Interestingly, we find that the depletion of SUSP1 alters the distribution of EGFP-SUMO2 and -SUMO3, causing marked accumulation of these fusion proteins in PML-containing bodies (Figs. 2 and 3). It has previously been reported that RNAi-mediated depletion of SUMO3 specifically redistributes PML and causes loss of PML body integrity (Fu et al., 2005). This defect could be rescued by the expression of exogenous wild-type SUMO3, but not by a mutant lacking lysine 11, the primary residue implicated in SUMO2/3 chain formation. In combination with our findings, these data suggest that the integrity of PML bodies may require the formation of SUMO2/3 chains. Because SUSP1 acts to dismantle multiply conjugated species (Fig. 7), its absence after RNAi-mediated depletion promotes not only the accumulation of such species within the PML bodies of cells expressing EGFP-SUMO2 or -SUMO3, but also the assembly of PML bodies of remarkably increased size and number.
We have performed genomic searches across eukaryotic species to identify SENP/Ulp family members, to perform a comparison of their protein sequences (Fig. 8). The SENP8/Deneddylase 1–related branch of this family tree was clearly distinct, consistent with the finding that these enzymes act specifically on another ubiquitin-like protein, Nedd8 (Gan-Erdene et al., 2003; Wu et al., 2003). More notable, we found that another branch point divided the SUMO-specific SENP/Ulp family members into two distinct subsets, which contained budding yeast Ulp1p and -2p, respectively. Vertebrates possess four enzymes within the Ulp1p branch (SENP1, -2, -3, and -5), but only two within the Ulp2p branch (SUSP1/SENP6 and SENP7). Given this evolutionary relationship, it is interesting to note that our data indicate some conservation of function within one of these two branches: elegant genetic and biochemical studies suggest that the critical function of Ulp2p in budding yeast involves regulation of Smt3p chain elongation (Bylebyl et al., 2003). Our findings indicate that SUSP1 acts preferentially against multiply conjugated SUMO2/3 species (Fig. 7), which are likely to contain chained or branched SUMO structures (Uchimura et al., 2004). Moreover, we find that changes in the profile of EGFP-SUMO2– or EGFP-SUMO3–conjugated substrates upon SUSP1 depletion are most pronounced among very high molecular mass species (Fig. S2), consistent with the possibility that polymerized EGFP-SUMO2 and -SUMO3 structures form in its absence, whereas other aspects of SUMO2 and -3 metabolism are largely unaltered.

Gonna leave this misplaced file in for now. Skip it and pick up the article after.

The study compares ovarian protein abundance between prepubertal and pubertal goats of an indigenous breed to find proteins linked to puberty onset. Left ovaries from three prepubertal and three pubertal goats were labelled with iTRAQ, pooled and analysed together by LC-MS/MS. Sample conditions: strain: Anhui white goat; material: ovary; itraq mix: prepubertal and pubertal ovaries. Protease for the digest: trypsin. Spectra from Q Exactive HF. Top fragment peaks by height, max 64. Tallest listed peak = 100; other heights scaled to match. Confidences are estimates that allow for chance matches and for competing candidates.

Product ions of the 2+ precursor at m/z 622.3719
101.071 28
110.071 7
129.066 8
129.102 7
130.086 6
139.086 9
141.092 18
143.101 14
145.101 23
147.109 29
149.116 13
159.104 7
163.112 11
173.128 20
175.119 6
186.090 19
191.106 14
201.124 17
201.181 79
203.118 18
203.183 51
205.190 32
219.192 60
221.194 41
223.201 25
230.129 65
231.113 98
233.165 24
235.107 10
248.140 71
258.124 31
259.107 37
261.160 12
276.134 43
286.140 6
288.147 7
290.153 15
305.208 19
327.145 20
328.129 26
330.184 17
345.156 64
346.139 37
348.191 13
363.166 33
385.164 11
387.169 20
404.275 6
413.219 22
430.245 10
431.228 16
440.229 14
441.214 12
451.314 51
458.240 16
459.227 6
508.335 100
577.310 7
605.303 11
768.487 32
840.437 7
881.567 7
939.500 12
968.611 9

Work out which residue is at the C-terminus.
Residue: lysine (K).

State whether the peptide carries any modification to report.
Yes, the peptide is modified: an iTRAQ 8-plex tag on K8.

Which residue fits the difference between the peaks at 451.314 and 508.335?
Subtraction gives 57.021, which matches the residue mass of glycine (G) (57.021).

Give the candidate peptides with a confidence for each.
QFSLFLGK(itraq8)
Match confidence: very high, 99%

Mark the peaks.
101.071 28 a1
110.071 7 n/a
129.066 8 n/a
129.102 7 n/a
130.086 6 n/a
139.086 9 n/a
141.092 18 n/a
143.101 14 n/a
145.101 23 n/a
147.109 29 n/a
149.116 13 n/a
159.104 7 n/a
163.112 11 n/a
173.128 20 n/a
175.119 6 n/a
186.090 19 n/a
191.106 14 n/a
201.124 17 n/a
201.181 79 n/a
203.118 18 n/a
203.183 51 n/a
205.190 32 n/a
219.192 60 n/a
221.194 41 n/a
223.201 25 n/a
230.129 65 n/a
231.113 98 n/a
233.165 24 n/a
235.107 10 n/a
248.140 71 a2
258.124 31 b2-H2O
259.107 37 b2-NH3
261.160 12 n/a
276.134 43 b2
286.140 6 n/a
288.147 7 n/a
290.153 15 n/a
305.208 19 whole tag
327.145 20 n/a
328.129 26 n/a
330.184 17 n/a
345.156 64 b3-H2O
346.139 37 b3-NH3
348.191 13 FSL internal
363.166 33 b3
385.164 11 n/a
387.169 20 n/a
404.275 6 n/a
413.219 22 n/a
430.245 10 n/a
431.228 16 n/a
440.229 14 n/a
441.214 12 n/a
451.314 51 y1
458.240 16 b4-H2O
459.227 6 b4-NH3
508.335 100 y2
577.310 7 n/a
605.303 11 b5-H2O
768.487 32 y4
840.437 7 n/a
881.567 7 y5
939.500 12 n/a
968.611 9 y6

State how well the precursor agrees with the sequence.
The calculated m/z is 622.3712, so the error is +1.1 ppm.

SENP/Ulps appear to share both the conserved catalytic region and a similar overall arrangement, wherein the catalytic domains are localized toward the C terminus of each protein and targeting sequences are found within their N termini (Melchior et al., 2003). Our finding that sequence features required for nucleoplasmic targeting of SUSP1 lie within its N-terminal domain is clearly consistent with this pattern (Fig. S1). Two other features of SUSP1's sequence may be further notable in light of its strong preference for multiply conjugated SUMO2 and -3 species. First, SUSP1 possesses four sequence motifs that conform to a previously identified SUMO-binding domain (Fig. 1 D; Song et al., 2004). It is interesting to speculate that these motifs may confer a higher affinity of SUSP1 for multimeric SUMO2/3 chains or orient SUSP1 during the process of substrate recognition. Second, SUSP1 also contains a 195-residue insertion that splits the conserved region corresponding to the catalytic domain (Fig. S1). This insertion appears to be unique to SUSP1, although SENP7 possesses a smaller inserted sequence in a closely equivalent configuration. We do not yet know the function of this inserted sequence, although it is possible to speculate that it may either enhance SUSP1's activity against polymeric SUMO2/3 or restrict SUSP1's activity against other targets, including single SUMO conjugates or processing substrates.